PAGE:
Will Tammy Abraham show more than what we already know? With just three players ahead of him in the Premier League top goalscorer charts after four games, Tammy Abraham can most certainly be happy with his return. The forward has waited long enough for a Chelsea chance to let it go to waste, and such a quick start was crucial. But his nine career Premier League goals have come against Crystal Palace, Watford, Huddersfield, West Brom, Norwich and Sheffield United. This dog will either have to perfect his old tricks or develop some new ones over the course of the season.

Jurgen Klopp has lifted the lid on what gets him out of bed every day – and he insists winning trophies is not his main inspiration.

The Liverpool manager finally collected his first major honour as Reds boss back in June when his side defeated Tottenham 2-0 in the Champions League final.

Klopp’s men have since added the European Super Cup to their haul and can add the World Club Cup to their collection when they travel to Qatar in December.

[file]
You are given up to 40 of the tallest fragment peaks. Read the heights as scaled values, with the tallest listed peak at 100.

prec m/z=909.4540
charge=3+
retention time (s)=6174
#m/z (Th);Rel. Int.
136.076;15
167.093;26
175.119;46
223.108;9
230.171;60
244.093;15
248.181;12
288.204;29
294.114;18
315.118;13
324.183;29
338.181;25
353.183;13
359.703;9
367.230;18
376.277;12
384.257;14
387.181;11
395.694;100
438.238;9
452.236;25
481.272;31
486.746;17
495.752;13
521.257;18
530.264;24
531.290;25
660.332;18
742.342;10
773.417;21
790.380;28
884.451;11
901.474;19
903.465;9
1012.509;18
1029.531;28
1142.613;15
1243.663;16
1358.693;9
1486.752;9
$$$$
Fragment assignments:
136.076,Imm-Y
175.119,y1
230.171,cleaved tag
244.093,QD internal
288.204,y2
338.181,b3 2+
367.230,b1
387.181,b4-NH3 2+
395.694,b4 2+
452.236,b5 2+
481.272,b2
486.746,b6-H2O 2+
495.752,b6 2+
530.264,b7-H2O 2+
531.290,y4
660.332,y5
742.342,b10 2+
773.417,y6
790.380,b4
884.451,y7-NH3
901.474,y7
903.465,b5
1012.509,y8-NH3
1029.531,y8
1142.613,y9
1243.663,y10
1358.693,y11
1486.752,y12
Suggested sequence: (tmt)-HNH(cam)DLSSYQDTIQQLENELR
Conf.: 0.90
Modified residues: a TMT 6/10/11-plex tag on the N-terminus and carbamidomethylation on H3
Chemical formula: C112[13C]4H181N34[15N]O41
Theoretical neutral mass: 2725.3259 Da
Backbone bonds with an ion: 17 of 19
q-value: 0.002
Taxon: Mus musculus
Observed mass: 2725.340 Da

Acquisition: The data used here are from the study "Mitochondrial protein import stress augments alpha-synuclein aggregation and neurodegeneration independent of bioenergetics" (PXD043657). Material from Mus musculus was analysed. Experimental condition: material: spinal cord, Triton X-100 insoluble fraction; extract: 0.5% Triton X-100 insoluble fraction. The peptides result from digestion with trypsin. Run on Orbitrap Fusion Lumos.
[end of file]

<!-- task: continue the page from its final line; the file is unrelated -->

However, given the choice of a European repeat or seeing the club end their long wait to become champions of England, it’s clear many would choose Premier League title glory; owner John Henry has certainly made that his priority this season.

Klopp, on the other hand, while clearly an ambitious manager, admits improving his players and winning games is what drives him, as opposed to holding aloft trophies themselves.

Titles are and were never my motivation, Klopp said at the International Motor Show in Frankfurt.

I want to win every game and make my players better day by day. And then well see where that leads.

We were very close last year. You lose only one game in the whole season, and its not enough, in the end, that was very bitter.

But it is also clear that with my team much is possible. And yes, the title in the Premier League would be a great endorsement for many years of hard work.

Liverpool will look to open up a four-point lead at the top of the Premier League when they host Newcastle at Anfield on Saturday lunchtime, with Manchester City not in action until 5.30pm the same day.

Meanwhile, the president of their potential opponents at the World Club Cup has told Liverpool the prospect of facing them does not fill him with fear.